The depreciation of Russia's rouble against the US dollar this week continues a trend from last quarter, and local experts regard it as a positive development, with potential to boost the local economy.
The depreciation of Russia’s rouble against the US dollar this week continues a trend from last quarter, and local experts regard it as a positive development, with potential to boost the local economy.
According to Russian newspaper Kommersant, local market participants are displaying increased demand for the US dollar, driving down the strength of the rouble against the dollar.
Last quarter, the rouble depreciated 10% against the dollar, which on Tuesday exceeded its recent high of 32 RUB/$. Further exchange fluctuations are expected to be driven by external factors in the coming months, say analysts.
The Ministry of Economic Development of the Russian Federation has lowered its outlook for the rouble for the end of this year. Instead of the 4.4% currency appreciation versus the US dollar forecasted originally, the ministry now predicts more modest growth of 1.3%.
Its predictions are driven by the expected depreciation in the oil price, which in turn drives down the strength of the local currency. This is not as negative for Russia’s economy as it sounds.
Dmitry Mikhailov, fund manager for Russian equities and balanced funds at Renaissance Asset Managers, explains Russian exporters actually profit from a lower rouble, as their exports become cheaper.
Export-oriented industries find it easier to sell their product abroad as a result.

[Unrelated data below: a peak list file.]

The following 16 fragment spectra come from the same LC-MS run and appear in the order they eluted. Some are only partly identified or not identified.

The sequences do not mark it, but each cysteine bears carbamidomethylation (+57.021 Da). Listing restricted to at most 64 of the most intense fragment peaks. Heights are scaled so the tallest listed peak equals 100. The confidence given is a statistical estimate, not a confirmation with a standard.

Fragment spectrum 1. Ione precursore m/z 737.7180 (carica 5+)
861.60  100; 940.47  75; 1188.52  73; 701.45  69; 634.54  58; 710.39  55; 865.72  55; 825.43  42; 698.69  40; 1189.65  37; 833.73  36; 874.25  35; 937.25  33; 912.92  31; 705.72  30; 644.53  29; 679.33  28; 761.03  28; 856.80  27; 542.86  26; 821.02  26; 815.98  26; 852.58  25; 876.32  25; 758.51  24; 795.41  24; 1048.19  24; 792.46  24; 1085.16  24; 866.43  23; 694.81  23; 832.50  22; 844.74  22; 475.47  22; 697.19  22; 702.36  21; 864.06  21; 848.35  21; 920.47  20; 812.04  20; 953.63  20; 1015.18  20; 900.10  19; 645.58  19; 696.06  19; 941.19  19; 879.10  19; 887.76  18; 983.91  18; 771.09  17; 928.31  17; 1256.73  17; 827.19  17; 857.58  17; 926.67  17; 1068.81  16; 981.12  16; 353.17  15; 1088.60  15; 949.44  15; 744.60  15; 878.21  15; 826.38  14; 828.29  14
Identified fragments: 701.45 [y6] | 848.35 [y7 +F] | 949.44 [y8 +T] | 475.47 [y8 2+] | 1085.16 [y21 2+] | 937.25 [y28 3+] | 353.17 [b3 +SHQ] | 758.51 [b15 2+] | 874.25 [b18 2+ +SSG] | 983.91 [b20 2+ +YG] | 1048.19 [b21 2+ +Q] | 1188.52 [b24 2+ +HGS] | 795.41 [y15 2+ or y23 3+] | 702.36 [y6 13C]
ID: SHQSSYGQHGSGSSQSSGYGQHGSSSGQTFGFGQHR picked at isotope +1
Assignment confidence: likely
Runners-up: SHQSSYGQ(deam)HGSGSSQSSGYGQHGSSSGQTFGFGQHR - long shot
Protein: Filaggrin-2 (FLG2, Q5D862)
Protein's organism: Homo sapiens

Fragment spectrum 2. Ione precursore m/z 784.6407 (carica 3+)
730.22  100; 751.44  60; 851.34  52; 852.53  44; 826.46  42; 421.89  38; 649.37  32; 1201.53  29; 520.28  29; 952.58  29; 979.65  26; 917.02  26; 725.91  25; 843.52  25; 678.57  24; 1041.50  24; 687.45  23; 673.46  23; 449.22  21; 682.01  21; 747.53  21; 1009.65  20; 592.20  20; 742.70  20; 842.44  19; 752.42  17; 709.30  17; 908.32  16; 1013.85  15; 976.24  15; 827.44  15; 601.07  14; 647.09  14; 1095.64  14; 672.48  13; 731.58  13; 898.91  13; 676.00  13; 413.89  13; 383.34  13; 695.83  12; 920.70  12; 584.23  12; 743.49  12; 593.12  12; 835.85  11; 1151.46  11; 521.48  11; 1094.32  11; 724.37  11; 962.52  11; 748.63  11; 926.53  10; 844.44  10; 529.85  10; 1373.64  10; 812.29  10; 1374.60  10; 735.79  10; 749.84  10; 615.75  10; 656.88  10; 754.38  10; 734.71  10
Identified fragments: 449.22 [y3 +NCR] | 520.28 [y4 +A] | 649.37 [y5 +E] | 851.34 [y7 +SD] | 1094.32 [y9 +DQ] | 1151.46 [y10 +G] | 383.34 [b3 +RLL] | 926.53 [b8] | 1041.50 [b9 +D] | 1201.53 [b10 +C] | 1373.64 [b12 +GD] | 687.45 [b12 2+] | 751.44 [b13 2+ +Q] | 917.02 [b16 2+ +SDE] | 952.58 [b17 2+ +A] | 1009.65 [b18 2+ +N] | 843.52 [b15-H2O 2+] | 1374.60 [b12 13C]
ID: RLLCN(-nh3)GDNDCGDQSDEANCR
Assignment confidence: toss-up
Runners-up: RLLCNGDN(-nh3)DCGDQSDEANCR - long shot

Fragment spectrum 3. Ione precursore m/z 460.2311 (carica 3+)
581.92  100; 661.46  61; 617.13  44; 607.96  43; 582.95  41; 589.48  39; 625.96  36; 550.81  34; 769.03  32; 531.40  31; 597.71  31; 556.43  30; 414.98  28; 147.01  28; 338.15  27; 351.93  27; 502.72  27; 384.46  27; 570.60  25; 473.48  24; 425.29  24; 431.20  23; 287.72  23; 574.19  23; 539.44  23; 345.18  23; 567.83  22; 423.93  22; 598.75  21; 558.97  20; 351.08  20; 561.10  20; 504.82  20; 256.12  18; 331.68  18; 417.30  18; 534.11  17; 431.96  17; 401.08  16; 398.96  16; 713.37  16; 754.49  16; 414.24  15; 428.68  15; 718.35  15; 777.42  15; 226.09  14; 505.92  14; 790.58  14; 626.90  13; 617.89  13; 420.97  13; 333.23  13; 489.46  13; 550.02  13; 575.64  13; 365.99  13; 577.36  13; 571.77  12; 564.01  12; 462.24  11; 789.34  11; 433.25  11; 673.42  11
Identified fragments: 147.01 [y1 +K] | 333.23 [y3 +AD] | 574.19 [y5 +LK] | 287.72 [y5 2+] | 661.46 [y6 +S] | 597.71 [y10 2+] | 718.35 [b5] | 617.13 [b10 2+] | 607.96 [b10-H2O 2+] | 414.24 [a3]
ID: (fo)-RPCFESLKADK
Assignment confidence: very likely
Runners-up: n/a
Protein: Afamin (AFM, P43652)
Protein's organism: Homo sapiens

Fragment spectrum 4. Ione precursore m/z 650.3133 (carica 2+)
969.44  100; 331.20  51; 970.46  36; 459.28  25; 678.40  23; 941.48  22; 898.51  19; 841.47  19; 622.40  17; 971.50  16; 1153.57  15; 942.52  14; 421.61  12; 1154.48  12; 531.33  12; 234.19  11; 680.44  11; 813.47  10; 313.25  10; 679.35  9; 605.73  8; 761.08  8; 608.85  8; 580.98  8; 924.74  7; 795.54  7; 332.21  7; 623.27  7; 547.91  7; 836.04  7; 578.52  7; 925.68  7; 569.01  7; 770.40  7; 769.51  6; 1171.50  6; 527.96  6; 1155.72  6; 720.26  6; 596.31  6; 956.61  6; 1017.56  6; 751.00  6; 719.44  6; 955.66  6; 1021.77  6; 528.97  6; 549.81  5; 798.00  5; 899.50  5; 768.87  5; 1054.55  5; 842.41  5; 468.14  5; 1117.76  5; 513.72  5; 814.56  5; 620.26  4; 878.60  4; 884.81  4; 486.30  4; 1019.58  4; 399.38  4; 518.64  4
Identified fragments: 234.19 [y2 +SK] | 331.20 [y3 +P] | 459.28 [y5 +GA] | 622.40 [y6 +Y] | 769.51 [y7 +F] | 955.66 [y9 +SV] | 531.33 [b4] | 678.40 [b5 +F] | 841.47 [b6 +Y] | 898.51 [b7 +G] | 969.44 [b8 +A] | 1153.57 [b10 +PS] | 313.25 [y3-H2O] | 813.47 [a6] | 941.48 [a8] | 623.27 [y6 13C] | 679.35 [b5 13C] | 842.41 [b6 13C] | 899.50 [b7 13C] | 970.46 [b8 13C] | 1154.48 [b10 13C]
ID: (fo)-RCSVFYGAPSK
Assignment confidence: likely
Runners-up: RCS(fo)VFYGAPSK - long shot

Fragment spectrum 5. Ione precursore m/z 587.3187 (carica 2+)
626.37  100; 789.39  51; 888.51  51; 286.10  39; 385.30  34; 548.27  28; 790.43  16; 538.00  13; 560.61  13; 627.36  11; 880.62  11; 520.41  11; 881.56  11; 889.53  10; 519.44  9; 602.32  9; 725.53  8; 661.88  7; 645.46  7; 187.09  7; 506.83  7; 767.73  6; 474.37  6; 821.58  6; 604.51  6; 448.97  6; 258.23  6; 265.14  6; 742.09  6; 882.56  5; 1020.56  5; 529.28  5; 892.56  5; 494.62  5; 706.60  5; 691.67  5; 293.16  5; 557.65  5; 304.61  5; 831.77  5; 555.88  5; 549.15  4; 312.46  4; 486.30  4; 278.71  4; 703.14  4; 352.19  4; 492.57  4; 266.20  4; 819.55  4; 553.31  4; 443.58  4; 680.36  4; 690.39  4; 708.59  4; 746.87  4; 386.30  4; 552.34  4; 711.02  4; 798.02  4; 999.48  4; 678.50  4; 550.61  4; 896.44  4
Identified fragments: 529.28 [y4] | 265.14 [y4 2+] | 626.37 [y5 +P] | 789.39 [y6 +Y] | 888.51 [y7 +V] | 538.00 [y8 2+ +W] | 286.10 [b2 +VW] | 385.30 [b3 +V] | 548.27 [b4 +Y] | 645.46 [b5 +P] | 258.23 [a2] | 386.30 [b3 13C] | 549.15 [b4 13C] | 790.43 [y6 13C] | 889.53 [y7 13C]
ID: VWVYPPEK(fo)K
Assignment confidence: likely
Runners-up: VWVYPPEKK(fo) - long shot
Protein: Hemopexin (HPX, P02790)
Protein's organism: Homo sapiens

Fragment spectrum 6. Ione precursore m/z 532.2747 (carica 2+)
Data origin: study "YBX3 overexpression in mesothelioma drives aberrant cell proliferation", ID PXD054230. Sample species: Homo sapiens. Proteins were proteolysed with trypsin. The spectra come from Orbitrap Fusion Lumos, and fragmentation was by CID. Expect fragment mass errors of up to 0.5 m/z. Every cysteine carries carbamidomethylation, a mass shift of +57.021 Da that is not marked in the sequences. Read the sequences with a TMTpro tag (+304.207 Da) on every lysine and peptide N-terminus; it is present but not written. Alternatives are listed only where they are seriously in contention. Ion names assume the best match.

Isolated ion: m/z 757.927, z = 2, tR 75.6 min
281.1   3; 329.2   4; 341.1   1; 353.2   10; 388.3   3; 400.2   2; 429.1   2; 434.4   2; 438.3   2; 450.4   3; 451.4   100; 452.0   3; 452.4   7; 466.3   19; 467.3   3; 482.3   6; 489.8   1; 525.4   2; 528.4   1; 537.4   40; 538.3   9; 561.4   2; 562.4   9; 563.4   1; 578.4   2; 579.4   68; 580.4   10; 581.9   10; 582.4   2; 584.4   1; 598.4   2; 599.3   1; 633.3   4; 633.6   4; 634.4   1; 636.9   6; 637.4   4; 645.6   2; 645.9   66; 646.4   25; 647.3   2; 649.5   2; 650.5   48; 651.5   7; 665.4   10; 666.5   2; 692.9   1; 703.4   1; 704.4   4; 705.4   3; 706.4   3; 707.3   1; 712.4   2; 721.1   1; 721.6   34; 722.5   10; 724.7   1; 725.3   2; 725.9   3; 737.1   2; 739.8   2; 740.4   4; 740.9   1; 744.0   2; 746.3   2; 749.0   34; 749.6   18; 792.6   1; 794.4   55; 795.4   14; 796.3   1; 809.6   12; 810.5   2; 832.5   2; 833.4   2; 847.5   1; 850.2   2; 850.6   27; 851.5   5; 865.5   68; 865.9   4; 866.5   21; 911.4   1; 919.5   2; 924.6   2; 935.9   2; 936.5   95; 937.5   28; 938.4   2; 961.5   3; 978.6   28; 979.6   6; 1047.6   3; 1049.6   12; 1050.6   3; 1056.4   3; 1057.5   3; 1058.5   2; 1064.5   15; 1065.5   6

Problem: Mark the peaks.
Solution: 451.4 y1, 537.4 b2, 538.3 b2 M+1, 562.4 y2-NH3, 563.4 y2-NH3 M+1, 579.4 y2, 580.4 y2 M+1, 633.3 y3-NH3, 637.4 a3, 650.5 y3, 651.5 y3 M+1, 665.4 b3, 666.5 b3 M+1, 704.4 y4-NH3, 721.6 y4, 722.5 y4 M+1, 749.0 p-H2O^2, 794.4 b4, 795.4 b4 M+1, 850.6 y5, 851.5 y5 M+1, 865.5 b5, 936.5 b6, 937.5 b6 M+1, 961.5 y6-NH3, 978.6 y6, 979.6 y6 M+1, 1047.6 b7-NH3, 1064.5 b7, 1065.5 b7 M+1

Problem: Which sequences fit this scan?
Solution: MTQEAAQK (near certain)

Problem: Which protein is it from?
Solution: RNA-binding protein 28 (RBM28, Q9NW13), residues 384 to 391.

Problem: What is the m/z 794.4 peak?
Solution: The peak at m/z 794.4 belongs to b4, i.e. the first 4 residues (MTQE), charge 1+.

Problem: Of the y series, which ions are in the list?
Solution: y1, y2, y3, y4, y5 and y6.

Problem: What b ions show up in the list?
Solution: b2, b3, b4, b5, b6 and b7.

Some investors still worry that the rouble may continue its downward journey, until it becomes detrimental for Russia’s economy, but this is no longer possible since Russia’s Central Bank has adopted a floating exchange rate for the currency.
Evgeny Gavrilenkov, chief economist at Troika Dialog, explained that a floating exchange rate makes the currency much more resilient to external shocks. “Flexible exchange rates act as a shock absorber,” he said.
At the same time, as Jerome Booth, head of research at Ashmore Investment Management puts it, “Russia is a massive net creditor,” with substantial foreign exchange reserves, which further protects its currency.
Some large banks have a positive outlook for Russia’s currency, despite its Ministry’s downbeat prognosis.
BNP Paribas’ office in London, for example, is advising investors to buy the Russian currency to replace their Turkish lira holdings.
BNP Paribas’ experts explain that, while Turkish authorities are boosting economic growth by lowering interest rates, Russia’s central bank can be expected to keep its rates unchanged, or even raise them in the near future.
This would benefit the rouble against other currencies.
But for the time being it remains undervalued – and therefore worth holding.